Christopher Tilly in his “Phenomenology of Landscape: Paths, Places and Monuments” (Bloomsberg: 1997) argues that archaeologists (and other humanities scholars) cannot fully understand the past without physically walking through the landscape. I often had this book in mind as I read through the readings assigned for this section of my Digital Public History course. All the readings seem to offer new ways of implementing many of Tilly’s principles. I can’t sit in a library and expect to fully understand the Via Appia, nor can I hope to understand its use in antique without the resources of the library.

This new work in digital public history most facilitates questions about change. How did a landscape change? When did these changes take place? The “why” is easy to ask, but most of the project I’ve seen don’t seem to answer it. Taking Phillyhistory.com as an example again, I can see that the giant clothes pin wasn’t always there, but not why the change took place.  These projects seem to be very good at looking into a landscape’s path, but not a analyzing it.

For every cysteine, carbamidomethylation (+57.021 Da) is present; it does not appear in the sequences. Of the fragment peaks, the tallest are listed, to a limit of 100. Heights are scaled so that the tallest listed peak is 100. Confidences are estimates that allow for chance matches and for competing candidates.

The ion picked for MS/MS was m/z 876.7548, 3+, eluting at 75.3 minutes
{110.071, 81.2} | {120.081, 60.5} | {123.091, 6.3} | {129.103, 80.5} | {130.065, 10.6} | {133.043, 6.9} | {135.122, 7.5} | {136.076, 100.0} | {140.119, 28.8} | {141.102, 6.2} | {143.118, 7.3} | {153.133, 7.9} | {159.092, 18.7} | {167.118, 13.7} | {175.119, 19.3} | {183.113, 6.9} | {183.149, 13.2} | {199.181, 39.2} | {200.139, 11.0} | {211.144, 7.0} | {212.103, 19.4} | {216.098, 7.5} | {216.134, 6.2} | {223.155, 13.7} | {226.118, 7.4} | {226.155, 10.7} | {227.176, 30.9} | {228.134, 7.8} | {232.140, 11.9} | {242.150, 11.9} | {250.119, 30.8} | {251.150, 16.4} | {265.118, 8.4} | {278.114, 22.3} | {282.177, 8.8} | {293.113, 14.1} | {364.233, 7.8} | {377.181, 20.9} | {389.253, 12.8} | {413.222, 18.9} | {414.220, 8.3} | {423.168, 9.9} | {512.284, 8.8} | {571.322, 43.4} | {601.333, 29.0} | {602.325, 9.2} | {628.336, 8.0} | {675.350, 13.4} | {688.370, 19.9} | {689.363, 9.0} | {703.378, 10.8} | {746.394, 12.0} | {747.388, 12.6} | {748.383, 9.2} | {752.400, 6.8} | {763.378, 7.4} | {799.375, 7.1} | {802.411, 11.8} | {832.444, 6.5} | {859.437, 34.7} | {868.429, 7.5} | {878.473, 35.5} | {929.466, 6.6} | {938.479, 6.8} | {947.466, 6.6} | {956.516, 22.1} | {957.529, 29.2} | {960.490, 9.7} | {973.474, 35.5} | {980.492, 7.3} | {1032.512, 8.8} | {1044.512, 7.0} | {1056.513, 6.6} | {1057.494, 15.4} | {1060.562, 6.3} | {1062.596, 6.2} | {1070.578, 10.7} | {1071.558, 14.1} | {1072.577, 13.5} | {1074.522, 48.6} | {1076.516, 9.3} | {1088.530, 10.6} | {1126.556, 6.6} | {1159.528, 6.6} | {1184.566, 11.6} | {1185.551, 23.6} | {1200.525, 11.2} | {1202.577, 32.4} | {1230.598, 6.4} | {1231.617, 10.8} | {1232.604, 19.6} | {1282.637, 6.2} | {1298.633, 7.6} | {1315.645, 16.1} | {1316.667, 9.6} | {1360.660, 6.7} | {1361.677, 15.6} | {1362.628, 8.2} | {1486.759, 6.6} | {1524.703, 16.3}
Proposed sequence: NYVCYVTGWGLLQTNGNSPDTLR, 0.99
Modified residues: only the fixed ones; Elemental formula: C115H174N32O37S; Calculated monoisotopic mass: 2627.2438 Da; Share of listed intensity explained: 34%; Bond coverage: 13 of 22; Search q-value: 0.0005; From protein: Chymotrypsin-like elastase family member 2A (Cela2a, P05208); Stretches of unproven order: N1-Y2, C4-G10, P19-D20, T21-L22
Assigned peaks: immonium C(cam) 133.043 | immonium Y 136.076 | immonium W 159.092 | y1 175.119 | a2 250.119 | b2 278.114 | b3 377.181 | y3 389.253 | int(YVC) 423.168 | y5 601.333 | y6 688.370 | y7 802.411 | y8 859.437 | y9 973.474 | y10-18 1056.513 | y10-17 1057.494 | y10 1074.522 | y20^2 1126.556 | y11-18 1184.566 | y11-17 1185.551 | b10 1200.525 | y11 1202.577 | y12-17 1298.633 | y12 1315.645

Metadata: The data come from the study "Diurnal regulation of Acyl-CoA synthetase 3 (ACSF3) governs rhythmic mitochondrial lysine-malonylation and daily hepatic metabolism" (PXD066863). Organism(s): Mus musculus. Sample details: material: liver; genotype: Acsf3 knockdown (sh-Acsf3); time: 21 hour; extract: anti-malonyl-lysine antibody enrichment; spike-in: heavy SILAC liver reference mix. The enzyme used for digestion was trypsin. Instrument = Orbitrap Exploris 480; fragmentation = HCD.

In regards to my own project, I haven’t gleaned much information from these project. I do find them very exciting, because I absolutely think layering experience with historic information is a part of good historic research. Although my project is place-based, I shy away from either encouraging or requiring users go to those places to use my website. My places are churches. I feel, and many of the parishioners and clergy feel, that a house of worship is not the place for mobile devices. I am thinking of the Pokémon go faux pas, where players were trying to capture virtual Pokémon outside of the Holocaust Museum. It just wasn’t appropriate. Although my website, I hope, respects and honors each place, I wouldn’t want to have clergy discourage people from using it because they’re on their phones during a baptism. I won’t be making my website mobile compatible, but I do hope it is used in the spaces I talk about on laptops during after-service educational programs.

 

Filling Out the Skeleton: Final Project Update

As I had hoped, I managed to successfully create and link all the image maps. Once my professor, Sharon Leon, told me how to configure the settings to allow for html editing, everything unfolded easily. In addition to getting the image maps up, I also added the Timeline JS timeline and Carta maps. I was also able to draft the launch page for the tour.

I mentioned in my last post that I wanted to collect liturgies from each tradition under study. I was not successful. As much as I’d like to include this information, I think I’ll wait. I still intend to provide the liturgies for the modern churches, but for the predecessors, I’m going to see if I have time after I finish the first draft to add it.